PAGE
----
Dr Christos Tsinopoulos, senior lecturer in operations and project management at Durham University Business School, called for a closely integrated supply chain, where ideas and information are easily exchanged.
The comment came as the Freight Transport Association Ireland (FTAI) announced its focus on maintaining free movement of vehicles across Ireland’s border with the UK.
Tsinopoulos also said that the EU had helped build highly integrated and efficient supply chains that had benefited businesses.
He warned, however, that while the supply chain would not change in the short term, there is a risk that in the medium to long term, “switching between supply chains and countries may become an increasingly popular choice”.
Supply chains remain intact
With Ireland the only EU Member State that shares a land border with the UK, FTAI general manager Neil McDonnell hoped to see the supply chains between the two countries remain intact following the end of the UK’s EU membership.
“The UK is Ireland’s largest mutual trading partner and FTAI will do all it can to support this objective,” said McDonnell.
“Nothing will change immediately, despite the current market turmoil, and we will be working hard in the coming months to make the transition as smooth as possible for our members.”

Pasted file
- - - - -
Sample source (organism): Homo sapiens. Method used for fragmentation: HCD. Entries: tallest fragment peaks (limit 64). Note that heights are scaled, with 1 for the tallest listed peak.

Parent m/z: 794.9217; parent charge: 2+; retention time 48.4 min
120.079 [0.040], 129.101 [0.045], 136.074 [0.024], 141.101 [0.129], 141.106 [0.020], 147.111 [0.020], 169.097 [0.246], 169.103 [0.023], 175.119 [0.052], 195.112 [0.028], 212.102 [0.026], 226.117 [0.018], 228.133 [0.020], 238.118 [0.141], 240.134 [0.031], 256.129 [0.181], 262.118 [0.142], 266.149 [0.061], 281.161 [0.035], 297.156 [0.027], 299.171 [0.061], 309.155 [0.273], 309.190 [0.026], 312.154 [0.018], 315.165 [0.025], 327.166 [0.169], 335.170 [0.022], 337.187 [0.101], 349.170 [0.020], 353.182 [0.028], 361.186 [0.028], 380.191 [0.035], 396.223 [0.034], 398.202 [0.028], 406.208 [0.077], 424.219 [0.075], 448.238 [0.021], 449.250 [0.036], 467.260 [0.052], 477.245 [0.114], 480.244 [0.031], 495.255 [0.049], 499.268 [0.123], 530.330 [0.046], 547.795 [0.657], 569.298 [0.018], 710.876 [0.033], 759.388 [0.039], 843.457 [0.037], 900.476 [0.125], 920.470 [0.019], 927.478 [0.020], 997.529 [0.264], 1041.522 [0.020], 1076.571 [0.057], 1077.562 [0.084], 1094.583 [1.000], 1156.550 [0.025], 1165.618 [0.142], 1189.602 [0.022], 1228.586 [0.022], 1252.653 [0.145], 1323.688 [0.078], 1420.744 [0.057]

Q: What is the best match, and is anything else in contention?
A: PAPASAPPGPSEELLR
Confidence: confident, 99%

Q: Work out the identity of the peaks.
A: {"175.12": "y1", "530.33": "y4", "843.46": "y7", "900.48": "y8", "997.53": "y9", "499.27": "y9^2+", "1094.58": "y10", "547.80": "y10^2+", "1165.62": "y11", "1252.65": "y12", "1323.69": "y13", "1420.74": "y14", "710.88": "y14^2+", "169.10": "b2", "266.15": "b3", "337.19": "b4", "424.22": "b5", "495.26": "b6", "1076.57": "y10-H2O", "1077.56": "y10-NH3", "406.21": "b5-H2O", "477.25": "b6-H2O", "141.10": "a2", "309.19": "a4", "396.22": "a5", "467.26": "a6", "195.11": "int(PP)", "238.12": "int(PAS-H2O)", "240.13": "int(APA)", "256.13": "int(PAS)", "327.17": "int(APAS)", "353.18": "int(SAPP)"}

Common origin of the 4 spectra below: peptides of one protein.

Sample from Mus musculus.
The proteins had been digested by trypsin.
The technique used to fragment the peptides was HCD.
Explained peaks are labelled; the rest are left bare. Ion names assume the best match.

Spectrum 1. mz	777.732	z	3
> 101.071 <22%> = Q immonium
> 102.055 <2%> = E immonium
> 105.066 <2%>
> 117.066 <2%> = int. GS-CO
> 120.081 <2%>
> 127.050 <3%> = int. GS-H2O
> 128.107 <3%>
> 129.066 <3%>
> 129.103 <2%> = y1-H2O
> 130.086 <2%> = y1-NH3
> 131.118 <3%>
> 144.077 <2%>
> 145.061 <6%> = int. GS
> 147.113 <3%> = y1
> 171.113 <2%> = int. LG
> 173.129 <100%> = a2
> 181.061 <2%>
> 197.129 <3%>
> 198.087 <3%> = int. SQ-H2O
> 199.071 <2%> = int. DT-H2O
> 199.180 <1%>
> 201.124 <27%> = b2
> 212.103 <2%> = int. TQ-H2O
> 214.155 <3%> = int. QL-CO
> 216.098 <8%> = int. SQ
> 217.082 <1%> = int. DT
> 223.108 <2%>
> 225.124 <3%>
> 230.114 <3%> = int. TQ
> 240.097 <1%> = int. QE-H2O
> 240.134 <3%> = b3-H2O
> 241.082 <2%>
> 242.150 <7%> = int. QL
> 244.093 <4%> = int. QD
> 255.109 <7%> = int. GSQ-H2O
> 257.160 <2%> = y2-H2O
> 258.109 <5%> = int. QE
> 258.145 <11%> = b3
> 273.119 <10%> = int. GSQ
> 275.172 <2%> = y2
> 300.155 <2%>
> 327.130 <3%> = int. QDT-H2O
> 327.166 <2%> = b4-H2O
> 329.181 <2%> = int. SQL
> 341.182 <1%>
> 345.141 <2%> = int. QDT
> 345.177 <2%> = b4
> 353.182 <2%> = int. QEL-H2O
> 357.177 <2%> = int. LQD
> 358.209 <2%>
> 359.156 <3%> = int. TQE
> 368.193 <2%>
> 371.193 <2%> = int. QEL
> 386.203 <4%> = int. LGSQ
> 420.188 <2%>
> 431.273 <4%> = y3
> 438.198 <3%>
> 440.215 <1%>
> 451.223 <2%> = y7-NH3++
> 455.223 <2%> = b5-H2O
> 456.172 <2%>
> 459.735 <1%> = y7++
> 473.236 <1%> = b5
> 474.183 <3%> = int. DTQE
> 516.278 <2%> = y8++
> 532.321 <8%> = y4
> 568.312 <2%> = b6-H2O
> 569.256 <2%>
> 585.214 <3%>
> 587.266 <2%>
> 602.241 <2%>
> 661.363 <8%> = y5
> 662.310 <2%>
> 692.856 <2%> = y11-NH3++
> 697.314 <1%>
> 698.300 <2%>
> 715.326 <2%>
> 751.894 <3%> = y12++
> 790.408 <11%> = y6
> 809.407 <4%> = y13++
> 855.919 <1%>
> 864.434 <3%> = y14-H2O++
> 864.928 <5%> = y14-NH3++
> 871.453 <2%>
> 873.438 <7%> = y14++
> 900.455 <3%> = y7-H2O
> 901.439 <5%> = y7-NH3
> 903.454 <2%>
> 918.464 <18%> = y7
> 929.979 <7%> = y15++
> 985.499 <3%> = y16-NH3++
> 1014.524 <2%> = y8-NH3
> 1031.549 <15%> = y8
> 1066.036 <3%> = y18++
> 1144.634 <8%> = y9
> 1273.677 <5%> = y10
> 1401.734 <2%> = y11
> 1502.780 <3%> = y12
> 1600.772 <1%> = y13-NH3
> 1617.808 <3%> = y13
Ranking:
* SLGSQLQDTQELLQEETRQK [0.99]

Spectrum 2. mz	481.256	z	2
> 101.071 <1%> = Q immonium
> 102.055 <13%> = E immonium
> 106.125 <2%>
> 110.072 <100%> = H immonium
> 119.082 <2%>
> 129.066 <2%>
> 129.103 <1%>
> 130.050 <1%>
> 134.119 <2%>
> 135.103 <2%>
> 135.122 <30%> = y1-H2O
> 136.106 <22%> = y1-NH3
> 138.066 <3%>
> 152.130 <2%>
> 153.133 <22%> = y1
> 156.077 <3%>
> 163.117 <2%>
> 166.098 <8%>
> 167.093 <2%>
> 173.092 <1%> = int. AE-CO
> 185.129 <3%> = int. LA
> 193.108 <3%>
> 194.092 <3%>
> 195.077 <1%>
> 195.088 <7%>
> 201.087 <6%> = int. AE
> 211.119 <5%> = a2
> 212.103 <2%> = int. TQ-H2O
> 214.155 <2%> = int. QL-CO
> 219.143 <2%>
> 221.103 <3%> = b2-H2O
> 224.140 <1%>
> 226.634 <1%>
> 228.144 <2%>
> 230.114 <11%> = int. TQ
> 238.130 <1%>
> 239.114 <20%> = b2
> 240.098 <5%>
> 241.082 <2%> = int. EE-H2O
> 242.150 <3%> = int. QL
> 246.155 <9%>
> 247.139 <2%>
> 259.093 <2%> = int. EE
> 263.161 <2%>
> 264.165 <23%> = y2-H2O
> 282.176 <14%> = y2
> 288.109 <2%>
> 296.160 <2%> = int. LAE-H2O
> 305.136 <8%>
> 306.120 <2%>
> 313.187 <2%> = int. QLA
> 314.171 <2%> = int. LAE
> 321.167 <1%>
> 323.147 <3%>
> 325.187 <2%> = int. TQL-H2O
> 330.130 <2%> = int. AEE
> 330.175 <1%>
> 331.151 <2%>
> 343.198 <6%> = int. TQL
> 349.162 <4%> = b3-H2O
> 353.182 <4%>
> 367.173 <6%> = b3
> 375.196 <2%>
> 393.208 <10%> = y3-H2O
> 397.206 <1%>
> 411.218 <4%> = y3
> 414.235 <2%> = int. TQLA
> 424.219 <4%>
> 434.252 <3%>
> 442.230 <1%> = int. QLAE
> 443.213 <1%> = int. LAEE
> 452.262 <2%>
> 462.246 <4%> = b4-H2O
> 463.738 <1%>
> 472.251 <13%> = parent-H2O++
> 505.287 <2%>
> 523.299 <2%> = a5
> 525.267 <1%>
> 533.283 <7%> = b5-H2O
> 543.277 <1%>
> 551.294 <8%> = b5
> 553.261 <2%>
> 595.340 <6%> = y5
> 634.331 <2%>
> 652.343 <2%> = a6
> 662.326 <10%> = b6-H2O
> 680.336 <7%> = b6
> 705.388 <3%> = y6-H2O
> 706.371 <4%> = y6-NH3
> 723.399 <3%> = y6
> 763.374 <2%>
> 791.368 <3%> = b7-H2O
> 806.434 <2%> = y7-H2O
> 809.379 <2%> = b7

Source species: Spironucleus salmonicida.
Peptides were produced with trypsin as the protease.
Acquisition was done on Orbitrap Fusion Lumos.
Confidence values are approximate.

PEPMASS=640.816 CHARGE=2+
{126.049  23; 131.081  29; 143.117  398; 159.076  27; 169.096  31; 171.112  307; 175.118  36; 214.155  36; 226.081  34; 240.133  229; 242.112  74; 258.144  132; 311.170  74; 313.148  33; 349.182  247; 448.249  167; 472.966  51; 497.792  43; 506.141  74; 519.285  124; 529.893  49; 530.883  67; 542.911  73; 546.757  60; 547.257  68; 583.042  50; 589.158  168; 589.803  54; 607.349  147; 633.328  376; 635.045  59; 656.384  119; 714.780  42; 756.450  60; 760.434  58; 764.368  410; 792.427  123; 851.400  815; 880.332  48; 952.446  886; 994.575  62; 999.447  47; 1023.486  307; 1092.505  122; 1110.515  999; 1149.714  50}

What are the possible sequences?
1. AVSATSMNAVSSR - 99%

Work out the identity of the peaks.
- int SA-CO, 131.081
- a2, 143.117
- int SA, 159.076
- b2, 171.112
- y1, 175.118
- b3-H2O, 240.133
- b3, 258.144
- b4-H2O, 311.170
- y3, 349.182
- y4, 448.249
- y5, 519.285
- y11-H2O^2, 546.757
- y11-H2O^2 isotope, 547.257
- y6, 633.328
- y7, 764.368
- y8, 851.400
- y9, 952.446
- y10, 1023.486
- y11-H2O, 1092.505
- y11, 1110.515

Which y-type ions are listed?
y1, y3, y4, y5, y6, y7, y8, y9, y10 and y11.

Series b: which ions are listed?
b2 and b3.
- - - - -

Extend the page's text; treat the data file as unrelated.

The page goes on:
“It now falls to the Irish government to ensure that Ireland maintains the free movement, commercial, legal and social arrangements with Northern Ireland and Great Britain that it has enjoyed since 1922.”
The UK food and drink sector has given a mixed response, so far, to voters’ decision to quit the EU.
Greencore ceo Patrick Coveney tweeted: “Incredibly disappointing but that’s democracy – need calm heads now to steer Britain & EU through very tricky waters.”
Paul Wilkinson, chair of the National Skills Academy and former chair of Rank Hovis McDougall and Thorntons, said Brexit would bring new opportunities for UK food and drink manufacturers.